Post-intensive care syndrome and pulmonary fibrosis in patients surviving ARDS-pneumonia of COVID-19 and non-COVID-19 etiologies

Jamie L. Sturgill, Kirby P. Mayer, Anna G. Kalema, Kinjal Dave, Stephanie Mora, Alborz Kalantar, David J. Carter, Ashley A. Montgomery-Yates, Peter E. Morris

Research output: Contribution to journalArticlepeer-review

1 Scopus citations

Abstract

The purpose was to examine patient-centered outcomes and the occurrence of lung fibrotic changes on Chest computed tomography (CT) imaging following pneumonia-related acute respiratory distress syndrome (ARDS). We sought to investigate outpatient clinic chest CT imaging in survivors of COVID19-related ARDS and non-COVID-related ARDS, to determine group differences and explore relationships between lung fibrotic changes and functional outcomes. A retrospective practice analysis of electronic health records at an ICU Recovery Clinic in a tertiary academic medical center was performed in adult patients surviving ARDS due to COVID-19 and non-COVID etiologies. Ninety-four patients with mean age 53 ± 13 and 51% male were included (n = 64 COVID-19 and n = 30 non-COVID groups). There were no differences for age, sex, hospital length of stay, ICU length of stay, mechanical ventilation duration, or sequential organ failure assessment (SOFA) scores between the two groups. Fibrotic changes visualized on CT imaging occurred in a higher proportion of COVID-19 survivors (70%) compared to the non-COVID group (43%, p < 0.001). Across both groups, patients with fibrotic changes (n = 58) were older, had a lower BMI, longer hospital and ICU LOS, lower mean RASS scores, longer total duration of supplemental oxygen. While not statistically different, patients with fibrotic changes did have reduced respiratory function, worse performance on the six-minute walk test, and had high occurrences of anxiety, depression, emotional distress, and mild cognitive impairment regardless of initial presenting diagnosis. Patients surviving pneumonia-ARDS are at high risk of impairments in physical, emotional, and cognitive health related to Post-Intensive Care Syndrome. Of clinical importance, pulmonary fibrotic changes on chest CT occurred in a higher proportion in COVID-ARDS group; however, no functional differences were measured in spirometry or physical assessments at ICU follow-up. Whether COVID infection imparts a unique recovery is not evident from these data but suggest that long-term follow up is necessary for all survivors of ARDS.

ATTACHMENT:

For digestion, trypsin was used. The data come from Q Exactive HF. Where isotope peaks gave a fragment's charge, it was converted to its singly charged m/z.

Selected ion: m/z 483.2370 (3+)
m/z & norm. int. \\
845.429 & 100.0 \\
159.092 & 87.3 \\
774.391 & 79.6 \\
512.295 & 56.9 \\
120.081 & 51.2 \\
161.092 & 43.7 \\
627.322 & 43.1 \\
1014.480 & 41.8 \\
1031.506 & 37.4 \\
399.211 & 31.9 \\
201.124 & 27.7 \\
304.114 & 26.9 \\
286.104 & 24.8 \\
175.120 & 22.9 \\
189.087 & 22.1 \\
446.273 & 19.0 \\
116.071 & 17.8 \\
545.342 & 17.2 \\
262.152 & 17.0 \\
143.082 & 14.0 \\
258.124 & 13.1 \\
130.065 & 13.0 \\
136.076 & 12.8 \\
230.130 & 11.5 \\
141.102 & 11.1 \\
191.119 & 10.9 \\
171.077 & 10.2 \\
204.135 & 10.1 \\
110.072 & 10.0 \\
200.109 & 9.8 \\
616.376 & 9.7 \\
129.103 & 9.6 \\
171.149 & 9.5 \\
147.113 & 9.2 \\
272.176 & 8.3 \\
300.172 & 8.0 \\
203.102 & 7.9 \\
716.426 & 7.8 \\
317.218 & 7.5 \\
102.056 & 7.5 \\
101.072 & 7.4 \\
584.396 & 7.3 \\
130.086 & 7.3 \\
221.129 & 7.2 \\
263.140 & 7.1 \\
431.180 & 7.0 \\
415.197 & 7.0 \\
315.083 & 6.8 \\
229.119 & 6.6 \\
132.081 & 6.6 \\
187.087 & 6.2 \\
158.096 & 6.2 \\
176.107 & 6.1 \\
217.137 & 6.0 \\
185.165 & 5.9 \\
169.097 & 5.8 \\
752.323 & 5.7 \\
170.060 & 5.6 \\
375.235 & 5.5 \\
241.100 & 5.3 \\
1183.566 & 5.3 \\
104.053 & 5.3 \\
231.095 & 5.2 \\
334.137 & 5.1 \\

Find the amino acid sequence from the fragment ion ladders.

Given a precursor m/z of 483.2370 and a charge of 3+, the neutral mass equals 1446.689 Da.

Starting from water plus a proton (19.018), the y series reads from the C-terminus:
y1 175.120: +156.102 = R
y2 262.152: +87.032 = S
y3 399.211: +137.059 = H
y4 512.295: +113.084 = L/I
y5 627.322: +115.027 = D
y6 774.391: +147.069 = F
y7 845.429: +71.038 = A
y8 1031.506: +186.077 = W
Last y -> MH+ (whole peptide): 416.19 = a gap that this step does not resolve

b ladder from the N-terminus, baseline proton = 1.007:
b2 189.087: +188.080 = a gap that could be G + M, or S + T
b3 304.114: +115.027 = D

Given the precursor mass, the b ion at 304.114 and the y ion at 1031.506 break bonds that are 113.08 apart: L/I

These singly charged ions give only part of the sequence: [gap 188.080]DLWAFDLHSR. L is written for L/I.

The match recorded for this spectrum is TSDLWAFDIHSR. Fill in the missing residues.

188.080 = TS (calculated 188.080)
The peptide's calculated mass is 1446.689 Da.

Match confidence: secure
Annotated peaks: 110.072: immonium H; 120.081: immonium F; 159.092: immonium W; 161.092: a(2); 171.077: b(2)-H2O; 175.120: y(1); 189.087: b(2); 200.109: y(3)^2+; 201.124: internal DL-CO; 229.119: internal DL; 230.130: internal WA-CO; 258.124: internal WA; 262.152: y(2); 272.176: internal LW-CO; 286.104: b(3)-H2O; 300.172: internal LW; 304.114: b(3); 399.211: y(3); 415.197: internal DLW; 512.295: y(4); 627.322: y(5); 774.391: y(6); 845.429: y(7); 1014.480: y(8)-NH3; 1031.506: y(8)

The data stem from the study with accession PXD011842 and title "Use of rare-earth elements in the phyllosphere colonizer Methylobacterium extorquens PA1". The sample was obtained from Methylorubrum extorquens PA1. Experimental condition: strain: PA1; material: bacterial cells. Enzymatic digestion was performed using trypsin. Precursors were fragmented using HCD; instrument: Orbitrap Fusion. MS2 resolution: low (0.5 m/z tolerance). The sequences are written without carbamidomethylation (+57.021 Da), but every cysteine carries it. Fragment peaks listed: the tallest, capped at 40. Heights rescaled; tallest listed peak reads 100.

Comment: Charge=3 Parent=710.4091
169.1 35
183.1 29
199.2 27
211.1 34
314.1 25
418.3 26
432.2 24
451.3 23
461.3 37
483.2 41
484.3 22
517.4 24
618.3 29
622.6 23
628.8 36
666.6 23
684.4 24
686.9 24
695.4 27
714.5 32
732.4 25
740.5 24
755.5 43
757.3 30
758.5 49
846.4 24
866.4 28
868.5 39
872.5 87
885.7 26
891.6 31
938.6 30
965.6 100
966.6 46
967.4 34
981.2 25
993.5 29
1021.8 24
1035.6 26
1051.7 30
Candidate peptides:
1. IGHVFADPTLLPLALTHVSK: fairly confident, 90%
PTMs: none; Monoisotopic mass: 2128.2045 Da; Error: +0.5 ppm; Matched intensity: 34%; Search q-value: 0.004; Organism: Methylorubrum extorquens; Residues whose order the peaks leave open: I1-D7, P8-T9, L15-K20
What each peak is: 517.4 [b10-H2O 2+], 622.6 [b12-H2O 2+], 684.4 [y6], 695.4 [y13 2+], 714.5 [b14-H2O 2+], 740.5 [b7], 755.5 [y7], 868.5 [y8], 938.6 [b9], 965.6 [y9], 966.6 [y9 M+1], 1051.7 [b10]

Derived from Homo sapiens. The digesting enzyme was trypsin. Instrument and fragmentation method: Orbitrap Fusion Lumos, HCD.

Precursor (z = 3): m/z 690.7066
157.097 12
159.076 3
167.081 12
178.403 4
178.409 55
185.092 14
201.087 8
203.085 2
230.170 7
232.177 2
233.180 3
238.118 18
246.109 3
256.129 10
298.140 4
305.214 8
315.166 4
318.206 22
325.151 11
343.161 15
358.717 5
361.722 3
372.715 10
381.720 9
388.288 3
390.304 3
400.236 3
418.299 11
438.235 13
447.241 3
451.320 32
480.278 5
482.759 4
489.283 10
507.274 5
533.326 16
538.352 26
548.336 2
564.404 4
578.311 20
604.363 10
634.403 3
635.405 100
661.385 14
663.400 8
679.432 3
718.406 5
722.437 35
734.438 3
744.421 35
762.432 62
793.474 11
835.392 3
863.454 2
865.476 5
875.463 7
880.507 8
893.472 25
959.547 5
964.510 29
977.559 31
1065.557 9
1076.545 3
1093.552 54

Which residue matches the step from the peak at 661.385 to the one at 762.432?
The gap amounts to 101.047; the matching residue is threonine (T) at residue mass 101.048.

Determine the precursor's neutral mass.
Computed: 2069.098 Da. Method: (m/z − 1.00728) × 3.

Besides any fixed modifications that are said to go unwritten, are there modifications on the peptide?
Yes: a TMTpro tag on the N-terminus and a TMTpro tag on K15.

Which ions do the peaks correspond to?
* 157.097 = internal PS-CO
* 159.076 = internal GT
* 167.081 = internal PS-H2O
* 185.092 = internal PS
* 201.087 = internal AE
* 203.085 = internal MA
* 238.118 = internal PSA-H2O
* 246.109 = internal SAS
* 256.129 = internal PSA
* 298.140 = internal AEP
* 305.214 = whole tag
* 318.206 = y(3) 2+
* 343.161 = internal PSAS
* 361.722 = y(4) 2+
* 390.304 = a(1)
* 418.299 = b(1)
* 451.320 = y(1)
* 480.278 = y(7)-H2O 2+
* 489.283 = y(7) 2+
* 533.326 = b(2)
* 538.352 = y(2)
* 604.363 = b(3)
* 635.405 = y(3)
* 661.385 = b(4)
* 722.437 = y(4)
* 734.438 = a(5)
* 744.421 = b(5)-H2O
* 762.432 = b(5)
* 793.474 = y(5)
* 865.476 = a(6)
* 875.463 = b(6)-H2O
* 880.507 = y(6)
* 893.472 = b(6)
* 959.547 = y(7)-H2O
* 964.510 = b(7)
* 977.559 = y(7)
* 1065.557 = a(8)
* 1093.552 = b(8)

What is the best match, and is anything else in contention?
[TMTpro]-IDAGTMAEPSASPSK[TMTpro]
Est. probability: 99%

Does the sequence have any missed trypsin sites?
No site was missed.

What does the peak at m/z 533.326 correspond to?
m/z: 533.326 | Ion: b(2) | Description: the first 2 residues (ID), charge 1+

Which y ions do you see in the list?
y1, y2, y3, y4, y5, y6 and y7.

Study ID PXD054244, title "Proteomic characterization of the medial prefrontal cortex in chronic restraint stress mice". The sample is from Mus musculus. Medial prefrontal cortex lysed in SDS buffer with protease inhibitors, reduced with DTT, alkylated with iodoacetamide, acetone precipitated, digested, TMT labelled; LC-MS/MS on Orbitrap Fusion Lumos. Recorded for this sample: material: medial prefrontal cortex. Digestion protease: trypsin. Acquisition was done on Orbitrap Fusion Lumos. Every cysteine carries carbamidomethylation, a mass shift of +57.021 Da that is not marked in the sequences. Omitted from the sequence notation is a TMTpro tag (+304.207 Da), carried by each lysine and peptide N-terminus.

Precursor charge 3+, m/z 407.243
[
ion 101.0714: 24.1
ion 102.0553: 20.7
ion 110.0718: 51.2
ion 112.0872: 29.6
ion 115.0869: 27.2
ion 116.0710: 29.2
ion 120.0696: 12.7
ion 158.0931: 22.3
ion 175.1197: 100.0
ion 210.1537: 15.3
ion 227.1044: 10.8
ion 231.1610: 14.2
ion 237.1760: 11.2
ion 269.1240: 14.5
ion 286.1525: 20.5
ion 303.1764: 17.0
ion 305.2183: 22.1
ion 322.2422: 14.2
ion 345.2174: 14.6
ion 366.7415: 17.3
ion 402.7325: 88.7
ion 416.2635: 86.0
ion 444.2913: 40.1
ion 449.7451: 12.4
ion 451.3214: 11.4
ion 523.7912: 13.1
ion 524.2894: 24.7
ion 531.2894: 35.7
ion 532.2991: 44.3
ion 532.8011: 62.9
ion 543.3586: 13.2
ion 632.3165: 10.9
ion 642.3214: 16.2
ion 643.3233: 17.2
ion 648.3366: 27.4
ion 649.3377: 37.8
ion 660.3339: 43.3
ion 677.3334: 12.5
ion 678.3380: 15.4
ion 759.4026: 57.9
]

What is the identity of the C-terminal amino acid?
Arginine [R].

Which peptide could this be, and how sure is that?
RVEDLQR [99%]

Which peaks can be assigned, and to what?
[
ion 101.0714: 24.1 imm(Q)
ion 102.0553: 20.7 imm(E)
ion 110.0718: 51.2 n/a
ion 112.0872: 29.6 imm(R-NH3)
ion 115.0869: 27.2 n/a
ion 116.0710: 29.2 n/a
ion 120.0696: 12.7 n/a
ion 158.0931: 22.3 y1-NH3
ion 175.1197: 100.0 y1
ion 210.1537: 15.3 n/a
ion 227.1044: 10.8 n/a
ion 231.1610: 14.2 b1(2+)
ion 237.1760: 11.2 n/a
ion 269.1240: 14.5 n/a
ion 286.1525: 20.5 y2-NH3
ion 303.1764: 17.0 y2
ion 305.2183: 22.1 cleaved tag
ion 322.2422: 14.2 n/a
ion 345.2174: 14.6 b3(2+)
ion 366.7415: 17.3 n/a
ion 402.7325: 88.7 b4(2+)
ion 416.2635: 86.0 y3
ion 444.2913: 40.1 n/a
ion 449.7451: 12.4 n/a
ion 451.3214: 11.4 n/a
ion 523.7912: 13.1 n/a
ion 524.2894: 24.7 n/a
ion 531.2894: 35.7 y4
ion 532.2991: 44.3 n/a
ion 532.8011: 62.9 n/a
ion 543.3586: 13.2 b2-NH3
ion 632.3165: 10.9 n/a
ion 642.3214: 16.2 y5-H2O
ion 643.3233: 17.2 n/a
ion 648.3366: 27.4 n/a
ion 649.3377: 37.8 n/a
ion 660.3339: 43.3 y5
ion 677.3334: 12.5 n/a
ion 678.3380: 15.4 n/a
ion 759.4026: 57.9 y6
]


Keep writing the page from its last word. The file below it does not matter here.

Original languageEnglish
Article number6554
JournalScientific Reports
Volume13
Issue number1
DOIs
StatePublished - Dec 2023

Bibliographical note

Funding Information:
The authors would like to acknowledge the clinicians and staff providing care for patients in the medical ICU and the pulmonary clinic at the University of Kentucky HealthCare.

Funding Information:
Dr. Kirby Mayer’s research is funded by National Institute of Arthritis and Musculoskeletal and Skin Diseases (K23-AR079583).

Publisher Copyright:
© 2023, The Author(s).

ASJC Scopus subject areas

  • General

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